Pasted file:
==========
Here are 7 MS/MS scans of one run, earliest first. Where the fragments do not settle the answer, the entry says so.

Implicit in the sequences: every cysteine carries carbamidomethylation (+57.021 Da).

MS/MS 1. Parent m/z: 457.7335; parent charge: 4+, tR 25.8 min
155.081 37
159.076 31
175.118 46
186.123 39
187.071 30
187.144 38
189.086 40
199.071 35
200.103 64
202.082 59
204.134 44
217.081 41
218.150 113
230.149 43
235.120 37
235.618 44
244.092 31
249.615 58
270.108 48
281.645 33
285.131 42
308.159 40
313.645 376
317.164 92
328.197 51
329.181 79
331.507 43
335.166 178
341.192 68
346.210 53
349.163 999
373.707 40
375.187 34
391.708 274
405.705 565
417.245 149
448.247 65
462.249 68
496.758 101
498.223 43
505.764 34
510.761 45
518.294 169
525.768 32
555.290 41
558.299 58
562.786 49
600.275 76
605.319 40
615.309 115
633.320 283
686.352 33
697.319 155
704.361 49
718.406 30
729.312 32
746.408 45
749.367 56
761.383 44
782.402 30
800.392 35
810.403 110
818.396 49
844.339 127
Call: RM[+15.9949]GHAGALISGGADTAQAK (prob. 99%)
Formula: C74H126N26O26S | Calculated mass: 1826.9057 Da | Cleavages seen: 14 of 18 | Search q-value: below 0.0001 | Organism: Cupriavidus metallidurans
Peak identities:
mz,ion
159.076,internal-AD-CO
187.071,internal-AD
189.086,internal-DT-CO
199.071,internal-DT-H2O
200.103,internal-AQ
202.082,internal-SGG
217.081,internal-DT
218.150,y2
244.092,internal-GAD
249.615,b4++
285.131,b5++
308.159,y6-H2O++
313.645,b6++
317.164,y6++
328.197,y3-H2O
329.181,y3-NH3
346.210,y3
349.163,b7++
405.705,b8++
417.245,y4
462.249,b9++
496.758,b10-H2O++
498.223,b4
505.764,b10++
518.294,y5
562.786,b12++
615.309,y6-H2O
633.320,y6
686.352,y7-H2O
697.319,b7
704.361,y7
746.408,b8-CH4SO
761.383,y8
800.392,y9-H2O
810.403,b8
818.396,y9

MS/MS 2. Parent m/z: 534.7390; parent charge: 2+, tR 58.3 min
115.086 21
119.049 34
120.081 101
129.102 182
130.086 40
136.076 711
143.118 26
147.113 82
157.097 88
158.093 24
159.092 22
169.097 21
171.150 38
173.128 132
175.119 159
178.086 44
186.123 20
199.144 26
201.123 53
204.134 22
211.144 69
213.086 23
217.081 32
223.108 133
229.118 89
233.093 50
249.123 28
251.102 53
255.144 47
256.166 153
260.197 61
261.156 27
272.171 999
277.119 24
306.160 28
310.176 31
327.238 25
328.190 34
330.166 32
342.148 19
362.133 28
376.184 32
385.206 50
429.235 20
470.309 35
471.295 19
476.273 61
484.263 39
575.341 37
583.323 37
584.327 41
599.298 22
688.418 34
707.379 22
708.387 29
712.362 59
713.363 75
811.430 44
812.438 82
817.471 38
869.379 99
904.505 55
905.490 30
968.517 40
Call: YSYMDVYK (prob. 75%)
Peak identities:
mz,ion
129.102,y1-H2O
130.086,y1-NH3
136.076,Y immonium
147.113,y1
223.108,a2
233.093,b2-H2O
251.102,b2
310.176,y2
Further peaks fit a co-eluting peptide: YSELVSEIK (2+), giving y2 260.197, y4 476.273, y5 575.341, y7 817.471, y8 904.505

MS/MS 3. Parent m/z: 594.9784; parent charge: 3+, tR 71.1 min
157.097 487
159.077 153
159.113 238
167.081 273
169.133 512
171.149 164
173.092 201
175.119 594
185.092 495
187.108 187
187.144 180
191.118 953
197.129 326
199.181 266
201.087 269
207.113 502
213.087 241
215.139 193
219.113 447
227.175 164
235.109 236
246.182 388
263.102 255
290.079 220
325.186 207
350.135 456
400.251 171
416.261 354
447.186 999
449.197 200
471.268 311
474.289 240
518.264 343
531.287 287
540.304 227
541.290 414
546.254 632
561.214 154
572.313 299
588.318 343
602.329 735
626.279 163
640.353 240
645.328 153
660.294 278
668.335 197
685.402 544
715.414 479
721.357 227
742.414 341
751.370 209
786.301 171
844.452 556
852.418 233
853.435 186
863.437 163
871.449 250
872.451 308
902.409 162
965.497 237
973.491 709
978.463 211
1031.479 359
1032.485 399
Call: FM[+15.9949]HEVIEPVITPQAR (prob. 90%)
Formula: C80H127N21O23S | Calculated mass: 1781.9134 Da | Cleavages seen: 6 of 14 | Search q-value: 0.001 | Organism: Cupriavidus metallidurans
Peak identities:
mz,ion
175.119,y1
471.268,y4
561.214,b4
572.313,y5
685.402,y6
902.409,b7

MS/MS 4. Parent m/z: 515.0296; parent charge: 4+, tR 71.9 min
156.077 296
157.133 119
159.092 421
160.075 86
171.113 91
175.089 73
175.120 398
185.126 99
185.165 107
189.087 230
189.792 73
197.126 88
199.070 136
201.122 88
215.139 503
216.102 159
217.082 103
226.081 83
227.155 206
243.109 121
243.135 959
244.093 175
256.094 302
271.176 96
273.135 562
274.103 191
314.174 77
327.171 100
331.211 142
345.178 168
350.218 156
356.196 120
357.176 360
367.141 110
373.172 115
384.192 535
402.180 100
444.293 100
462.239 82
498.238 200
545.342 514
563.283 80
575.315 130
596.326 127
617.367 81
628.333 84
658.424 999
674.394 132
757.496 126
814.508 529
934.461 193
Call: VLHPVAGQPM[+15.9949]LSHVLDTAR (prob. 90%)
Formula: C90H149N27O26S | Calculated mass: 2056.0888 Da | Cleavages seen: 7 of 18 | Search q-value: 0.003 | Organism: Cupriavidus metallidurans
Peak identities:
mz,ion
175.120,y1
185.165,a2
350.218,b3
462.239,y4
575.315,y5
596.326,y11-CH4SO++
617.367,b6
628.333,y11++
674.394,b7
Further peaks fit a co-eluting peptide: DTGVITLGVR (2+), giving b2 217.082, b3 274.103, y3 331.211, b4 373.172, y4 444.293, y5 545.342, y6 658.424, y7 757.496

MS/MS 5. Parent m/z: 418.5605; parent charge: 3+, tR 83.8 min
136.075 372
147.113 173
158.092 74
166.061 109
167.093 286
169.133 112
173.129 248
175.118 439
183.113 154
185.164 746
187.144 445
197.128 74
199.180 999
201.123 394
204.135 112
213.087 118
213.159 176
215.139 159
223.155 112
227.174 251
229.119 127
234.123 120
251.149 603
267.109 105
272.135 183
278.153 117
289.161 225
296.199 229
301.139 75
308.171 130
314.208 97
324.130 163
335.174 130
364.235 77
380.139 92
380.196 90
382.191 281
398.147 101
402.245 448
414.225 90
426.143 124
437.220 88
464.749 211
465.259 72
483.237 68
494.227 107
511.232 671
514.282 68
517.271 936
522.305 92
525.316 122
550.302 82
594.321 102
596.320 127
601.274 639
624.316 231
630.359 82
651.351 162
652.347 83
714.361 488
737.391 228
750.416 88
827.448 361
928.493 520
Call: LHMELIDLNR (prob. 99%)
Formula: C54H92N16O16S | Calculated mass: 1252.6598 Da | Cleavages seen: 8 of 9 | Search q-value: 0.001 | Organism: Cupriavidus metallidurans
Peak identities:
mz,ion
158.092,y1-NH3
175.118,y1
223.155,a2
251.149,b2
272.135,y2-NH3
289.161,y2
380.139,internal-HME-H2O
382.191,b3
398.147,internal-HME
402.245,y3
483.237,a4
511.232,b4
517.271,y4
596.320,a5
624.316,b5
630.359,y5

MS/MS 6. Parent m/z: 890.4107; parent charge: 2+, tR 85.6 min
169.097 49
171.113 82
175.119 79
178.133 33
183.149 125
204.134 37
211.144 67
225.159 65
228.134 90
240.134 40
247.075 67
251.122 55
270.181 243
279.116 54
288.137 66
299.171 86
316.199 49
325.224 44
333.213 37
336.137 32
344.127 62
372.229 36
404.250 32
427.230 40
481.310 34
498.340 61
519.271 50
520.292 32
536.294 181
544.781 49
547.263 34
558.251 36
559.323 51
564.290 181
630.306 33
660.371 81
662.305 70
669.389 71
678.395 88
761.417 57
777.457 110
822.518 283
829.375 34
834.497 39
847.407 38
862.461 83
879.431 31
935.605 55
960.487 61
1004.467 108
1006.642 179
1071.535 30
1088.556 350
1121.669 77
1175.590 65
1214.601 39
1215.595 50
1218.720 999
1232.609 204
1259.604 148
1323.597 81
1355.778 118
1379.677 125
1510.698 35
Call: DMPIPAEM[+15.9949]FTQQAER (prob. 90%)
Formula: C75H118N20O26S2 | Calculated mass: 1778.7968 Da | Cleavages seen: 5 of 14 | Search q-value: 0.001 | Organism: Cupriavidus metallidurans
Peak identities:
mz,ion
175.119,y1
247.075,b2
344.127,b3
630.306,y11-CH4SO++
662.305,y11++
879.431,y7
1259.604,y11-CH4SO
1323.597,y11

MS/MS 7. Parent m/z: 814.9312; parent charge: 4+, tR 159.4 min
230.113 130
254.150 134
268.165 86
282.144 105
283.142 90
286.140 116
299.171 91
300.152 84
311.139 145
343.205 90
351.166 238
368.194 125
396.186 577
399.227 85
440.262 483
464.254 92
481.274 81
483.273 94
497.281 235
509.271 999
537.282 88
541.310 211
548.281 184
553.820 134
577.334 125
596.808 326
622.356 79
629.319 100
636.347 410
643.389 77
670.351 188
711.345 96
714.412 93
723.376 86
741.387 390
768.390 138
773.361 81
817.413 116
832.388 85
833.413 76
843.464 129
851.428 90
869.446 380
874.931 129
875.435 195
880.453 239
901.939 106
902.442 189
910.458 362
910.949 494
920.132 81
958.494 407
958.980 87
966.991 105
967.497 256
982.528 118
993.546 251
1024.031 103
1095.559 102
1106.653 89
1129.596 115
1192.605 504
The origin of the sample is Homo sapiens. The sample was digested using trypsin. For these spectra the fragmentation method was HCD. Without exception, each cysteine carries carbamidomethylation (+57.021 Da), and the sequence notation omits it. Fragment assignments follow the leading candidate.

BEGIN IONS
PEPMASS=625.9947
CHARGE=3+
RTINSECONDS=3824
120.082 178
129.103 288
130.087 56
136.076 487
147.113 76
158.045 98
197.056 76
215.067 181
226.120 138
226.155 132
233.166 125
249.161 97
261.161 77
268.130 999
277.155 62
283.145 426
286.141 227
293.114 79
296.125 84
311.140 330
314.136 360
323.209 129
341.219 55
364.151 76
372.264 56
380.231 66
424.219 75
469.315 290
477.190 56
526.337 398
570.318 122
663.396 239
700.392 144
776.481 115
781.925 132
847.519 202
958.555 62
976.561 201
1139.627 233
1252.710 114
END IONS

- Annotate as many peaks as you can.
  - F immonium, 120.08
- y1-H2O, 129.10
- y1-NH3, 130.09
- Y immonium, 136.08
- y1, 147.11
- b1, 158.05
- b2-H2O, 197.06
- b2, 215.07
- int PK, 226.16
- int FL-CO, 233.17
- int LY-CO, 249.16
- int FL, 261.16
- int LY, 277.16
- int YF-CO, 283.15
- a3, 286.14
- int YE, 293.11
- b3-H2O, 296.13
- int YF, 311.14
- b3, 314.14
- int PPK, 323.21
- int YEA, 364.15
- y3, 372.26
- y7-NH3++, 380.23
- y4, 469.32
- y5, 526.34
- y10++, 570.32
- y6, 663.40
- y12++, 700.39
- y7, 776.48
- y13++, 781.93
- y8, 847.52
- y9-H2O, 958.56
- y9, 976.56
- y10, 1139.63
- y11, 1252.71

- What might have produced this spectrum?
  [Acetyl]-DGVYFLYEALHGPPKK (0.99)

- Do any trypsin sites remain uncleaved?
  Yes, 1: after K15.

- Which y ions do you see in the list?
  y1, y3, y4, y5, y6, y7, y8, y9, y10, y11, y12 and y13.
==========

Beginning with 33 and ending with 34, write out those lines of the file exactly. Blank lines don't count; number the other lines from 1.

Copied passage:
346.210 53
349.163 999